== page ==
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Grossly Disputed Product
Absoulte GDP and GDP growth rates are often correlated to overall economic prosperity of nations. However, their relevance in this regard is quite limited
Issue Date - 10/11/2011
George Orwell states in his famous book Nineteen Eighty Four in Chapter 3 that, “…the choice for mankind lay between freedom and happiness, and that, for the great bulk of mankind, happiness was better. That the party was the eternal guardian of the weak, a dedicated sect doing evil that good might come, sacrificing its own happiness to that of others…” This Orwellian concept is still very practically relevant but has been buried under the deceptive and manipulative economic parameters predominantly used for measuring economic prosperity.

Economics can be really deceptive. The deception goes wider and deeper with the increase in the number of economic variables that goes into a calculation. And one of those economic parameters that hide more than what they reveal is the much touted Gross Domestic Product a.k.a. GDP and GDP per capita. Both these economic parameters are taken into account while measuring the economic prosperity of a nation and its population at large, but sadly fail to reflect the real prosperity of a nation.

The economic prosperity of a nation does not automatically imply social prosperity. There is hardly any correlation between economic development and well-being of a nation. Take Luxembourg for instance. The fact that it tops the charts when it comes to GDP per capita (highest in the world, $108,952 per year) and features among the top countries in the Human Development Index fails to ensure human prosperity. In spite of being a top performer in two of the world’s most reputed economic indices, the country does not feature as a good performer in the Happy Planet Index – that measures overall well-being of nation. This is evident from the fact that Luxembourg has one of the highest per capita carbon footprints and intentional homicide rates (1.45); well above nations like Egypt, Kuwait & China. Luxembourg has less than 5,000 guns per 100,000 popula tion but murder rates are much higher than nations with relatively higher rates of gun ownership!

Jeffrey D. Sachs, in his article titled Economics of Happiness, writes, “In the US, GNP has risen sharply in the past 40 years, but happiness has not. Instead, single-minded pursuit of GNP has led to great inequalities of wealth and power, fueled the growth of a vast underclass, trapped millions of children in poverty and caused serious environmental degradation”. This can be corroborated with the recent Wall Street Protests that speak volumes about the gloomy social condition of the US. So much so that a time series data analysis shows how the rich-poor divide has widen in the county and how the economic policies (that eventually escalated the economic growth) were always inclined towards the richest 1% of the population. Today, America is one of the riskiest nations with a high intentional homicide rate (4.8, more than a country like Bangladesh) and crime rate (the national crime rate was 3466 crimes per 100,000 residents as of 2009). The same goes for Norway. Norway boasts of having the world second highest per capita income ($84,144 per year) and tops the UNDP’s Human Development Score card. But it again fails to defend its reputation on the Happy Planet Index (wherein it ranks 88). Norway’s government is struggling with an increasing use of weapons during thefts & robberies and also an increasing crime rate.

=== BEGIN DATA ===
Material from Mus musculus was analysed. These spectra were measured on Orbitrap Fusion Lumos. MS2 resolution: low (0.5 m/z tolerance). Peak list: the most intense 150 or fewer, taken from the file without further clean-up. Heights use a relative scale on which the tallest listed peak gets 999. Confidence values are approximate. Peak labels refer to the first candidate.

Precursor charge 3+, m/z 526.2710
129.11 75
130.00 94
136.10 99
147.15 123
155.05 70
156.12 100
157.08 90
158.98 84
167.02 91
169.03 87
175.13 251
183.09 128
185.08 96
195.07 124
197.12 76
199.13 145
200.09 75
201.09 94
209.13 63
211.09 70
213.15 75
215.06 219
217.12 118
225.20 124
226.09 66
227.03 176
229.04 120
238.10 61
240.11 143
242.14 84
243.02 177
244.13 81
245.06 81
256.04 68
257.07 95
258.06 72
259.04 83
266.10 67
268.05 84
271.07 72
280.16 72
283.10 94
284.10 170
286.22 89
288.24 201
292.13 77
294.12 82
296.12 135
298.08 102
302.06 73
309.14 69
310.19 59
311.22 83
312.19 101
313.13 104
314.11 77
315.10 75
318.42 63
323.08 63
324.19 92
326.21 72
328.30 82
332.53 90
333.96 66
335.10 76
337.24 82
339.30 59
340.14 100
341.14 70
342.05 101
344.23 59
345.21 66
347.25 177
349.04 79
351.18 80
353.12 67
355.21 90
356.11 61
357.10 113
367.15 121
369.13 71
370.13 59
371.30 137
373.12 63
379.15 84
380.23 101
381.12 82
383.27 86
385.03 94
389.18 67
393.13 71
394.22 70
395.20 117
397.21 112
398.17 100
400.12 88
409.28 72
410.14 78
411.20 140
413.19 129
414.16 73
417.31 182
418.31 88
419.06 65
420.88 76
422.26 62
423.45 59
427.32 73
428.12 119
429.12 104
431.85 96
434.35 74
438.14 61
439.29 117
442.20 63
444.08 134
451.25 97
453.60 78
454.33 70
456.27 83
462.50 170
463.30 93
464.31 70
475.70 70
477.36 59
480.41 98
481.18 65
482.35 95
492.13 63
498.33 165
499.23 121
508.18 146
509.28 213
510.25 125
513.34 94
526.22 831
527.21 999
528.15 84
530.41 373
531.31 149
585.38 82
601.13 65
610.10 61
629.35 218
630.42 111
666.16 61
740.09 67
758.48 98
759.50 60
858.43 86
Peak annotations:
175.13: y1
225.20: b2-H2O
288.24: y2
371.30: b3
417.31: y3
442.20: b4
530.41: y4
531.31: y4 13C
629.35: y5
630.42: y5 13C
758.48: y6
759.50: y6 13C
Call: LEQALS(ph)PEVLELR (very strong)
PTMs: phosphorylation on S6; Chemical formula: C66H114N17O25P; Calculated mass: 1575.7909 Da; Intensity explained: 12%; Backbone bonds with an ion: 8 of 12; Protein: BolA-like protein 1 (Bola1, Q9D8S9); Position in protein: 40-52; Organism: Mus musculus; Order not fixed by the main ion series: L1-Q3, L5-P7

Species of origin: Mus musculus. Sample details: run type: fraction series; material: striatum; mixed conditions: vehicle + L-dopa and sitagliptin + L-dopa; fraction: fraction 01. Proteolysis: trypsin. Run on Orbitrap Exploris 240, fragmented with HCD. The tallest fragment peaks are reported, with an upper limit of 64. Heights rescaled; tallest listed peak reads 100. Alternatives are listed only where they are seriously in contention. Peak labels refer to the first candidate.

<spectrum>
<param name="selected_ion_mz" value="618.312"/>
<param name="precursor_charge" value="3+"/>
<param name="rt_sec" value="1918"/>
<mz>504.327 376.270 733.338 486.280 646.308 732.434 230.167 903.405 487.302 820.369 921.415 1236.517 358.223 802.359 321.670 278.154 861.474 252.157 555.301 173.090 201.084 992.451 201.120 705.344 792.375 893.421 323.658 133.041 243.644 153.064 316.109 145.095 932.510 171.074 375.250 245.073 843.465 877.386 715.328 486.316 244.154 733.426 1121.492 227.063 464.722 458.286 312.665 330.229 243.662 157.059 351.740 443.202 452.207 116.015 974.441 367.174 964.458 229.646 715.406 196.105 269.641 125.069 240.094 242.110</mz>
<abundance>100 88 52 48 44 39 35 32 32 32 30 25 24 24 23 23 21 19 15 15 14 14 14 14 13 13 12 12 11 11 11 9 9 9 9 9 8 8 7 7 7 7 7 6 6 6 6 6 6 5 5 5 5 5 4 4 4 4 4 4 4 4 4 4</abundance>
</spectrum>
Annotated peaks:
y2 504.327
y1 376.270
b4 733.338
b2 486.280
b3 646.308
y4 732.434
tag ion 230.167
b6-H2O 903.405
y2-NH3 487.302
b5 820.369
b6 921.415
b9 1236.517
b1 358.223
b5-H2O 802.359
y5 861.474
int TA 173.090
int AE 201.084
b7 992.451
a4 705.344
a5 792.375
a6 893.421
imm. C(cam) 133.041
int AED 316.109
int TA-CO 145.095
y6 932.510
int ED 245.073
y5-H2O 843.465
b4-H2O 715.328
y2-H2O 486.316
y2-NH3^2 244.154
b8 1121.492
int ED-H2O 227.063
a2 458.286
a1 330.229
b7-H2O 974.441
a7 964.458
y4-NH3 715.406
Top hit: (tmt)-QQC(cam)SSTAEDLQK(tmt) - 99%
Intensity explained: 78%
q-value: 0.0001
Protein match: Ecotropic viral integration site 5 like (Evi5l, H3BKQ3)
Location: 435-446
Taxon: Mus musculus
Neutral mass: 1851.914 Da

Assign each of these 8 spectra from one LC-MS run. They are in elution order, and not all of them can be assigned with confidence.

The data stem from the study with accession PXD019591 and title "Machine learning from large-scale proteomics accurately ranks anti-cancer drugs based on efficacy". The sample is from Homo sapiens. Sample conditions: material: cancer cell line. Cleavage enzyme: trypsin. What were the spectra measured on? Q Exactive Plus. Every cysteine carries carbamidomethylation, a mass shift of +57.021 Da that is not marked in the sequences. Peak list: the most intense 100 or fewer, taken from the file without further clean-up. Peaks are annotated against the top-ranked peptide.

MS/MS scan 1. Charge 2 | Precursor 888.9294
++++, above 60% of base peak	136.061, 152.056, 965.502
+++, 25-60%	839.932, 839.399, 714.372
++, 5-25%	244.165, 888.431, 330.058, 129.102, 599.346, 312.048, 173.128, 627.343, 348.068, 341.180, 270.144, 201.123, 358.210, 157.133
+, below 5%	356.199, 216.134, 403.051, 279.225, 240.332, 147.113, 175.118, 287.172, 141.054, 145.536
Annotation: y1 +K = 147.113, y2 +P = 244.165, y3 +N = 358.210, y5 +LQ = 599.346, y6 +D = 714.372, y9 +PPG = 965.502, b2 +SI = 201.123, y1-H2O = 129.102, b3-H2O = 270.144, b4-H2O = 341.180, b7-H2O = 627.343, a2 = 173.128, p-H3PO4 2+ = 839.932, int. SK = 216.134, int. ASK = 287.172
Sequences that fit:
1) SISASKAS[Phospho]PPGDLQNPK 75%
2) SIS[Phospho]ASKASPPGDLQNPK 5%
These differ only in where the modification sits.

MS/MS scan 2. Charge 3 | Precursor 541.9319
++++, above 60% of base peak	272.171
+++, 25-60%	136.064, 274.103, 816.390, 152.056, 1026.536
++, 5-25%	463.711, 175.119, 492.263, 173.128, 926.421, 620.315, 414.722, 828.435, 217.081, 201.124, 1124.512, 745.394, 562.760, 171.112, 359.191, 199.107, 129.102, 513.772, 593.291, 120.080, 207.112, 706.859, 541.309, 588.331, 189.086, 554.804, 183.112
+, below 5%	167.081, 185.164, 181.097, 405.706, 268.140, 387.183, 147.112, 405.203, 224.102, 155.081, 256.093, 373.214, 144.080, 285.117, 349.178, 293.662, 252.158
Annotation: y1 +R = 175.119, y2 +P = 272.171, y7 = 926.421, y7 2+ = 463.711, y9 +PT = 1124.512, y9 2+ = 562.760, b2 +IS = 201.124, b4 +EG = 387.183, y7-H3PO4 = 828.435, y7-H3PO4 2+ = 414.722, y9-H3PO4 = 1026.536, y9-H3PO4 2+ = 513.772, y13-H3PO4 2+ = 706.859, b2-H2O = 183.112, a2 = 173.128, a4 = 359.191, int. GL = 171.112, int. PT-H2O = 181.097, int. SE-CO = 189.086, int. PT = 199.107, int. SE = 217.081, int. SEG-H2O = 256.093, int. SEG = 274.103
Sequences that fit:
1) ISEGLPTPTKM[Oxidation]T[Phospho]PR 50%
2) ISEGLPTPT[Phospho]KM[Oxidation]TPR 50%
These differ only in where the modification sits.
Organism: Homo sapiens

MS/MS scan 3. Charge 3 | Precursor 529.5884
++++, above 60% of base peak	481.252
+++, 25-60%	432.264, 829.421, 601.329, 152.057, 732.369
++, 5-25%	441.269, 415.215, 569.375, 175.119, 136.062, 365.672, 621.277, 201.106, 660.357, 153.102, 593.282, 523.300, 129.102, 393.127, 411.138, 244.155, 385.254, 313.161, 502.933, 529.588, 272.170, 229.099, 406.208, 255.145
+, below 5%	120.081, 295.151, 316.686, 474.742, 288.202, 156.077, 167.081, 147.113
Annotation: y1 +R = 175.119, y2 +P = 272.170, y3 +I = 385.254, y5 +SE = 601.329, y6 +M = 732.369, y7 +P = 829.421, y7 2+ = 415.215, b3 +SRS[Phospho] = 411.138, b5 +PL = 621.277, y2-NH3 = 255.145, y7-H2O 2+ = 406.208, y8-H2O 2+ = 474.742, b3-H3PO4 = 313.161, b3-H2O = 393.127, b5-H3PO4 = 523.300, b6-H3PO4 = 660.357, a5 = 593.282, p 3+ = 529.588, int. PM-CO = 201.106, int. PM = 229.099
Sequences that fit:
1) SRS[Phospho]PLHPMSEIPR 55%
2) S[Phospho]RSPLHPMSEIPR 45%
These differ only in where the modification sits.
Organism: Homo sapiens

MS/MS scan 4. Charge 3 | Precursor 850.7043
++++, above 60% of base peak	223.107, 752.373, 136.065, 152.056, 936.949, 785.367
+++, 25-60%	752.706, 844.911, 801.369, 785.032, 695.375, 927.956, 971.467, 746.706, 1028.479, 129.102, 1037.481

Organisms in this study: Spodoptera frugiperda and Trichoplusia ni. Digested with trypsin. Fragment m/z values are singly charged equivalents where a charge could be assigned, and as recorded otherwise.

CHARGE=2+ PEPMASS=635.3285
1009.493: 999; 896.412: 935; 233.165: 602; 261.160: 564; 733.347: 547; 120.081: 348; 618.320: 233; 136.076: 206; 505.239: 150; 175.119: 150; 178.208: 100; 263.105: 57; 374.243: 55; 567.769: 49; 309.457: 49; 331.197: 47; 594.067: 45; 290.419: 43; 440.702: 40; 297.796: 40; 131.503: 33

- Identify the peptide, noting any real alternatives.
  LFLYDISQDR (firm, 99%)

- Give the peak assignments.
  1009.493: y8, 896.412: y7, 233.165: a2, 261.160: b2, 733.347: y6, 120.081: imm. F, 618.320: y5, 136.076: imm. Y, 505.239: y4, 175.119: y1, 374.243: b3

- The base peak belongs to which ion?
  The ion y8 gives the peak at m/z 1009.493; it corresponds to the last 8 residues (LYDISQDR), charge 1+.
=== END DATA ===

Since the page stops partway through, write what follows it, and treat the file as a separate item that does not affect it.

One country that is trying to desist from the GDP obsession and promote Gross National Happiness is Bhutan. The country is trying to achieve overall happiness by adopting policies that promote culture, mental health, community development and social growth. Also, the nations that top the Happy Planet Index do not necessarily have very impressive economic variables. One such nation is Costa Rica. It has a per capita income of just $7,701, but has one of the highest life satisfaction rates and one of the longest life expectancy rates in world. Similarly, Cuba scores poorly on HDI and has merely $5,565 per year as per capita income, but fares better than the crony capitalists of the world. The intentional homicide rate is lower than the richest countries, the Gini Coefficent is better than many developed countries and life expectancy rates are better than US. Costa Rica’s rising education levels allow it to rank higher than US in the World Economic Forum gender gap index. Even the Environmental Performance Index ranks Costa Rica significantly better than other developed nations.

A disaster (like the recent recession) does provides avenues for economic development, but it isn’t a meaningful end in itself. Most countries that try to achieve high growth rates at the cost of social well-being fail to create an ambience for holistic social development – and revolts going on across the developed world substantiate this. It’s imperative for nations to reconsider how they calculate, or even benchmark overall prosperity.

Sray Agarwal           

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